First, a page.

How do we improve the overall health of Louisvillians?
During the last day of IdeaFestival, Mayor Greg Fischer invited people to his makeshift office at the Kentucky Center to share their thoughts on what it will take for Kentuckians to live healthier lifestyles.
Participants anonymously wrote their suggestions on colorful Post-it notes and stuck them to a board.
I talked to some of those people about their ideas. Here’s what they had to say about improving the health of Louisvillians.
“There’s not enough being done to address mental health issues. There are a lot of people walking around these streets with these issues and they don’t know where to get help. There needs to be more funding for mental health programs, and promote them better and make them more accessible to everyone.” — Tia Coatley
“In some other towns they put taxes on the big 32-ounce drinks, which discourages people from buying them.” — Emma Asher
“Every morning I see long lines of students being taken in buses and cars to school. They should be dropped off and made to walk at least a half a mile to and from their modes of transportation, or walked to school.” — Ken Wilson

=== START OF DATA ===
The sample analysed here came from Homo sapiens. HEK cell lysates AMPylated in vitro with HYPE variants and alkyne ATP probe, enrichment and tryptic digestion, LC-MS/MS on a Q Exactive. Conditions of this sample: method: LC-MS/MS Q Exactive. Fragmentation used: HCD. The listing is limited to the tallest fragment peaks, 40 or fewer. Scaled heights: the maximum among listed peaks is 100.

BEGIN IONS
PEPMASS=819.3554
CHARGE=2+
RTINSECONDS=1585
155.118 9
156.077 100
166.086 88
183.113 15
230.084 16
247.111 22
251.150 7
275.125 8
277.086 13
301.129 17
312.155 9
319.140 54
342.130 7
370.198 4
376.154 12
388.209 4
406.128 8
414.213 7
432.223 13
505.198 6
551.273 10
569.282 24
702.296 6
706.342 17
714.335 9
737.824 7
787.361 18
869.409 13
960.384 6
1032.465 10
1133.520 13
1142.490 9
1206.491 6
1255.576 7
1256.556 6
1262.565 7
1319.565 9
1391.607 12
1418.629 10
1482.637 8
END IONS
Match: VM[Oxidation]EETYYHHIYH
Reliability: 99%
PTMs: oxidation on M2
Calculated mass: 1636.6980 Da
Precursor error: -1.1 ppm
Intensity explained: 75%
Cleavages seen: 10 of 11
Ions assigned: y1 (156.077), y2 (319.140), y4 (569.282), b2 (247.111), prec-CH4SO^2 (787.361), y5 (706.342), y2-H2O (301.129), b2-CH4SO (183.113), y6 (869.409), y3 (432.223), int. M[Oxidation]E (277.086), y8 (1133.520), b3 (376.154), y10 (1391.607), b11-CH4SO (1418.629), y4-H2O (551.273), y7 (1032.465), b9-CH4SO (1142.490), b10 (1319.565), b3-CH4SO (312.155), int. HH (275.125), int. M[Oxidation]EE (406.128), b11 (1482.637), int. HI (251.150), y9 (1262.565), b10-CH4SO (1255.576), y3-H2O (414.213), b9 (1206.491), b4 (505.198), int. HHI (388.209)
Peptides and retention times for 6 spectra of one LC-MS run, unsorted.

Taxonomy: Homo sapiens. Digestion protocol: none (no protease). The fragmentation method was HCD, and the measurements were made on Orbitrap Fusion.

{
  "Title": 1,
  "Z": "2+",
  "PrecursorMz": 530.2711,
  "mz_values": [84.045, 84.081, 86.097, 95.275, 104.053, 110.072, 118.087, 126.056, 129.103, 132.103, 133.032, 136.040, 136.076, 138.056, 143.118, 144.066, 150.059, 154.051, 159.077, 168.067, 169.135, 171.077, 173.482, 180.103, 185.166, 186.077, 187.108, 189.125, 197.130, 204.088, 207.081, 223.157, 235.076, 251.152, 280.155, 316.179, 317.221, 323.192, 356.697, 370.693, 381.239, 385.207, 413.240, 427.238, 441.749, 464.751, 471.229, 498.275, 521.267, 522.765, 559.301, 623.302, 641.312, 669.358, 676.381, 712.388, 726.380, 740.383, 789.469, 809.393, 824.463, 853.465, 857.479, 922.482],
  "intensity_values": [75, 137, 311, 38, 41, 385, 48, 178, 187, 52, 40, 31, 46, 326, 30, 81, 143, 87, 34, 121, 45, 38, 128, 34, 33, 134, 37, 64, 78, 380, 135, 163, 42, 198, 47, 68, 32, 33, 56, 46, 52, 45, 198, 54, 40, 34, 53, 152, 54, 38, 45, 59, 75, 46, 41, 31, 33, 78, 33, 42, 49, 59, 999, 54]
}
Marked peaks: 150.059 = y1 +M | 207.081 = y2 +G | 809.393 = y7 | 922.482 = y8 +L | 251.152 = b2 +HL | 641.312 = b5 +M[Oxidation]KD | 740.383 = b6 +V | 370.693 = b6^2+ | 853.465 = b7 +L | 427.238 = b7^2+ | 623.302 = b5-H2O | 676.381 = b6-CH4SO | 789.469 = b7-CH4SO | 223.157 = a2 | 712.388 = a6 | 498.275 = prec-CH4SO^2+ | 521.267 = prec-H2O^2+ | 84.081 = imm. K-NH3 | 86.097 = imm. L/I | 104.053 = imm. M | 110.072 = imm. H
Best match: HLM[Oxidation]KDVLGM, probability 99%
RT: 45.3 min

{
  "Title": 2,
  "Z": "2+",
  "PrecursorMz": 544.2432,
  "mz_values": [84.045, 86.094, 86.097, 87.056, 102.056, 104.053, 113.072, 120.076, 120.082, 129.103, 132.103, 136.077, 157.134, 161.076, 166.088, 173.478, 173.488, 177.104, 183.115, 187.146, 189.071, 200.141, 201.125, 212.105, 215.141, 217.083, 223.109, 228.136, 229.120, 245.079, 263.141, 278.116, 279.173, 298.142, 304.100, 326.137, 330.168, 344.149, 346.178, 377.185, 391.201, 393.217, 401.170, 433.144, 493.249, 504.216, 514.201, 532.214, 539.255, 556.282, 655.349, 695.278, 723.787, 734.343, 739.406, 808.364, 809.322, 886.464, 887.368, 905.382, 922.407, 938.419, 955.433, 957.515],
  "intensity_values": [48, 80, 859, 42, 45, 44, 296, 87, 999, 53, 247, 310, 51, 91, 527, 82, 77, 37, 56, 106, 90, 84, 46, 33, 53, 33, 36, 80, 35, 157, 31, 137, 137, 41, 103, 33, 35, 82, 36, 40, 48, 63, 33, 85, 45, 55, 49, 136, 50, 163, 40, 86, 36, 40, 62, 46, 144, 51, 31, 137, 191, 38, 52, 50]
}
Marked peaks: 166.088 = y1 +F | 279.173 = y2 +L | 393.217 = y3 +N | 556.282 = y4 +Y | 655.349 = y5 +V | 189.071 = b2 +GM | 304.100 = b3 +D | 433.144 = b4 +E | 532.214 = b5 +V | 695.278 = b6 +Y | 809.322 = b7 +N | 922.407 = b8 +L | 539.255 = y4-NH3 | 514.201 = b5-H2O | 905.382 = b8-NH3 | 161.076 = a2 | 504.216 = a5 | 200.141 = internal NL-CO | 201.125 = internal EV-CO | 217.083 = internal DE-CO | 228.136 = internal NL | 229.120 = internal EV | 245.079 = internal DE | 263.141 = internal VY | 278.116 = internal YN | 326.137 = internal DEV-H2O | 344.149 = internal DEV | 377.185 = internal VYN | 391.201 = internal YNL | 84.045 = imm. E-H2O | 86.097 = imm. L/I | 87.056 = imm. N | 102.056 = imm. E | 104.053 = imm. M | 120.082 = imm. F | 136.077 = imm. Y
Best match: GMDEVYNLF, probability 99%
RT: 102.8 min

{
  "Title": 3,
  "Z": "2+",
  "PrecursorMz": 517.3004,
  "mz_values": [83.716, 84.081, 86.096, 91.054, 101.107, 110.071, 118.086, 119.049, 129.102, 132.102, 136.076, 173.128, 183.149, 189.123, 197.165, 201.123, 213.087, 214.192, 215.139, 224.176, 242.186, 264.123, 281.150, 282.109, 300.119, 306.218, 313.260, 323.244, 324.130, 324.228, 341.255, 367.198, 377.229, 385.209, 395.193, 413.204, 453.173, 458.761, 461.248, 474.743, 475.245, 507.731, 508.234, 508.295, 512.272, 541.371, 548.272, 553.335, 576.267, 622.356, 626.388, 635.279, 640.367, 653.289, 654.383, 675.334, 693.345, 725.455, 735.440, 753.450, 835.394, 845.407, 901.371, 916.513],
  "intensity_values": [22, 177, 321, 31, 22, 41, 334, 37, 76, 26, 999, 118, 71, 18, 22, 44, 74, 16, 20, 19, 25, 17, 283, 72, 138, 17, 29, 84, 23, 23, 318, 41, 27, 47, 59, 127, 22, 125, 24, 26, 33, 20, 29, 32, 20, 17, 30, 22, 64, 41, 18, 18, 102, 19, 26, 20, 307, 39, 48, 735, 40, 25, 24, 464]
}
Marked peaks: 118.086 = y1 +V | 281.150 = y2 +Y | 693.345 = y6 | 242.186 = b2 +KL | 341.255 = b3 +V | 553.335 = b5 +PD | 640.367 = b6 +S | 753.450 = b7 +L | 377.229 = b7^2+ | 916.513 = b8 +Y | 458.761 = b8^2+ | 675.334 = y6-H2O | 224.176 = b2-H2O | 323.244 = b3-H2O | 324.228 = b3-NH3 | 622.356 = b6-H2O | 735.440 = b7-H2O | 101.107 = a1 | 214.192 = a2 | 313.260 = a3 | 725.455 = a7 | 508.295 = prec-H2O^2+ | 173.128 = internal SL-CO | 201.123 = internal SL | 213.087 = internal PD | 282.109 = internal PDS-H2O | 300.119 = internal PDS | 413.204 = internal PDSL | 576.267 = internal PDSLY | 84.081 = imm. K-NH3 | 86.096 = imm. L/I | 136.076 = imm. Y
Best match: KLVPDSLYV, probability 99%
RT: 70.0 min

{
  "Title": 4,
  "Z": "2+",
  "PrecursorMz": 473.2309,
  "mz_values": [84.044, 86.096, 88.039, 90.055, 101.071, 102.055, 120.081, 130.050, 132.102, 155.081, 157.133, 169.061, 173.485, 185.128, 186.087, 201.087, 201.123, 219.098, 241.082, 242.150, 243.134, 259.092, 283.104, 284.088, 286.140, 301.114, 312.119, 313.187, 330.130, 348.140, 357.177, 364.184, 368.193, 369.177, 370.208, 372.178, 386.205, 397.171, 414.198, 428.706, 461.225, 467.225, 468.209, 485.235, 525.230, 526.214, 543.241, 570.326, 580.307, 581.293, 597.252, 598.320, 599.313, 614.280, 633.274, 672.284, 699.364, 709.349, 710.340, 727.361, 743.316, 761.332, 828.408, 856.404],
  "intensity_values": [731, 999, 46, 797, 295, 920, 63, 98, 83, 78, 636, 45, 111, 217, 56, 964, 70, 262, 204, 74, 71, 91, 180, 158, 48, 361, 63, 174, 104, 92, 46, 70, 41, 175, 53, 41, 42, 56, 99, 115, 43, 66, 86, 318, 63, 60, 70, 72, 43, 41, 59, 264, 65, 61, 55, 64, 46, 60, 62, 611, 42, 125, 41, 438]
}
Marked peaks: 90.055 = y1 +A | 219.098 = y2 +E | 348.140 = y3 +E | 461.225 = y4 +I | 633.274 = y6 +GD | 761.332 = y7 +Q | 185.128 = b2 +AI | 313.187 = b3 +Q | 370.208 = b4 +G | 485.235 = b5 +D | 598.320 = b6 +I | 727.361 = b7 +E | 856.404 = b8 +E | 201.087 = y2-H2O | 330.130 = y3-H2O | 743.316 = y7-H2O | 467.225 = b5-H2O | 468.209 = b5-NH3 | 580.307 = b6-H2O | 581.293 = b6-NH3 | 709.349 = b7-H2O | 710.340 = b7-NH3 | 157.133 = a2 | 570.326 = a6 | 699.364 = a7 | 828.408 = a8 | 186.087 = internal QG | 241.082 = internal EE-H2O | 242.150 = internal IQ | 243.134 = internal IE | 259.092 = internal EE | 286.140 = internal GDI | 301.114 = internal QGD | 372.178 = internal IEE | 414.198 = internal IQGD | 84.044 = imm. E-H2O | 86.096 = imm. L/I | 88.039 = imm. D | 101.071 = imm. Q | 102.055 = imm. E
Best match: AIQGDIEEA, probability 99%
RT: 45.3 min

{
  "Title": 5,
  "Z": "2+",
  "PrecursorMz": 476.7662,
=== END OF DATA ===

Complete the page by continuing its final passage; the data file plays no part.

“Diet, exercise and getting rid of cigarettes. Stop smoking in Louisville.” — Melanie Christopher
“Plant more trees and more community gardens so that people can share in more vegetation throughout the city. More urbanization is killing out more of the vegetation so I think that will help.” — Paul Krimm
“There should be more implications in regards to teaching kids in school about a healthy diet and exercise. Also, informing people about idling your cars sitting in traffic, and people are breathing that in. Informing people about better air and what to do to improve that.” — Steven Cox
“Replace escalators with staircases. It’s easier to maintain and people have to
move a little bit more.” — Seth Steenken
“Better effort in school to get kids involved in P.E. again and make it more fun. The P.E. I did when I was a kid was a lot more rigorous than what they do know.” — Stephen Hadden
“It’s a balance of doing what you need to do for yourself and doing what you feel is right. Realizing that it’s OK to be imperfect and that it’s OK for others to be imperfect as well.” — Skylar Oakley
“In Ireland we have a cycle-to-work scheme whereby we get a reduction on bicycles from local stores and we have the opportunity to pay off the bicycles over several months. This promotes a healthier lifestyle—a healthier lifestyle on transport to work and reduces carbon emissions.” — Therese White